An Indignant Rant About "Concussion Prevention" Rules: A Week 9 Analysis

There’s not a lot to say about the Steelers’ 23-20 loss to Baltimore. I’m still not 100% sure how they lost that game, as a matter of fact.

I really thought Pittsburgh looked like the better team. The offense was efficient, highlighted by another big game by Antonio Brown and an offensive line that held the vaunted Ravens pass rush in check for most of the game.

The defense just couldn’t get stops on third downs, and it came back to bite them. If the Steelers had one more good possession, maybe they come away with the victory instead.

These two teams appeared to be about as evenly matched as they could get, and enough bounces went the Ravens way. I hope there’s a third matchup in the playoffs to settle this.

What I really want to talk about is the officiating. I know, it’s cliché for fans of a losing team to blame the refs for the loss.

But more than just blaming the officials for costing the Steelers the game, which I think they certainly had a hand in, I want to discuss Commissioner Goodell’s “headshot” rules and how they’ve continued to be used to target Pittsburgh players.

I completely disagree with the creation of these rules. I feel that’s it’s simply ridiculous to expect players to be able to adjust the trajectory of their bodies with just half a second’s notice as they fly around the field at increasingly high speeds.

But if these rules are going to exist, and I fear they’re here to stay, then they need to be enforced fairly across the league. Last night was a pretty blatant example of the refs grossly miscalling these penalties.

Early in the game, Ray Lewis laid this hit on Hines Ward:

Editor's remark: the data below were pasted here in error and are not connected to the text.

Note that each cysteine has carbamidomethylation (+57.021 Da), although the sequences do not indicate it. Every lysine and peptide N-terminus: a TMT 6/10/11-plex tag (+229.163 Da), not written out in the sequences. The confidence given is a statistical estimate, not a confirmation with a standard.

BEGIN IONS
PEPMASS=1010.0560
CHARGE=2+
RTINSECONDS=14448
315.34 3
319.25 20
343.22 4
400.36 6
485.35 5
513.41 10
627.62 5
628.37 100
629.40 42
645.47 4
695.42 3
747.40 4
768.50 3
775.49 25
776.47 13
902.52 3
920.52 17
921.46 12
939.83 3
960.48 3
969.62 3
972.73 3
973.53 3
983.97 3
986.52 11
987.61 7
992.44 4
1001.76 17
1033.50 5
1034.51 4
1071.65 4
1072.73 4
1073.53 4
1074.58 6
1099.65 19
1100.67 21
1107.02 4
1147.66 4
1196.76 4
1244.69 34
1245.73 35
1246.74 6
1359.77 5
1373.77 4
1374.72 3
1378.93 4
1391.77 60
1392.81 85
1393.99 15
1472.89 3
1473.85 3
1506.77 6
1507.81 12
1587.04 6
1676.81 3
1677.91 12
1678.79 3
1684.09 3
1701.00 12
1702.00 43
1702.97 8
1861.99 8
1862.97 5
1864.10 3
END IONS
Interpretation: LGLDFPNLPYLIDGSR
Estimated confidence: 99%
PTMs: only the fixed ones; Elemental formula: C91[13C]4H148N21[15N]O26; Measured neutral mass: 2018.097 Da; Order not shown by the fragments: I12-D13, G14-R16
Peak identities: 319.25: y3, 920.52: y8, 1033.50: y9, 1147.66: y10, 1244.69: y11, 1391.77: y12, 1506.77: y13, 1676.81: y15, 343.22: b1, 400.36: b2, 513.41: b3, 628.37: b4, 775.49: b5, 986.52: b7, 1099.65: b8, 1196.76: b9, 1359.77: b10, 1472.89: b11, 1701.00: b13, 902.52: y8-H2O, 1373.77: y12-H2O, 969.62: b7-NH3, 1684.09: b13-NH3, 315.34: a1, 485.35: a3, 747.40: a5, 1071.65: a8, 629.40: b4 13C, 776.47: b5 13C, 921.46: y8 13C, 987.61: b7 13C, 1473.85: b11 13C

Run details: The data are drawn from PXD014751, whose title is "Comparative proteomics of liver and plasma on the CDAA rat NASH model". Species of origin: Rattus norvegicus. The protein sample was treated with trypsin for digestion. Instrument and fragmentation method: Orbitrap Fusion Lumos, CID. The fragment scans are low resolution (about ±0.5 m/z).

There was no foul called on the play, even though Lewis CLEARLY struck Ward with the crest of his helmet, and made no visible effort to avoid doing so.

Compare that to this hit by Ryan Clark on Ed Dickson, which was penalized:

Clark launches himself, but clearly attempts to lead with his shoulder toward Dickson’s body. Dickson just made the decision to duck his head to brace for the impact, and consequently Clark clipped his facemask.

That 15 yard unnecessary roughness penalty allowed that Baltimore drive to continue, and let the Ravens tack on three more points before the half, which also happens to be the margin of victory.

It’s unfair and a cop out to place this defeat solely at the feet of the referees. The Steelers could have absolutely won this game despite this call.

But it is INCREDIBLY frustrating as a fan to see these penalties called against my team over and over again, when other players act extremely similarly and receive no punishment.

In a game as close as this one, the officials have to decide to either let the players play or call things extremely tightly, but selectively picking and choosing which fouls deserve to be highlighted is unacceptable.

Clark will probably be fined for his hit, and that drives me crazy. I understand the need for concussion safety but this is not the way to go about it. Goodell has created an unhealthy environment for the refs to call a game in, and that’s why I’ve opposed his leadership since the imposition of these rules last year.

In the grand scheme of things, this call could prove to be really meaningful. If the Bengals and Jets continue playing the way they have recently, the Steelers could find themselves squeezed out of the playoff picture entirely. They’re already at a disadvantage to win the division with the tiebreaker squarely in Baltimore’s hands, and now they have to be thinking about the wildcard.

One call in a game should never have the much significance. For Mike Tomlin, this will be a real challenge to help the team recover from this loss in time for their surprisingly meaningful game against Cincinnati next week.

Let’s hope he can help the team move past the injustice of this game more quickly than I do.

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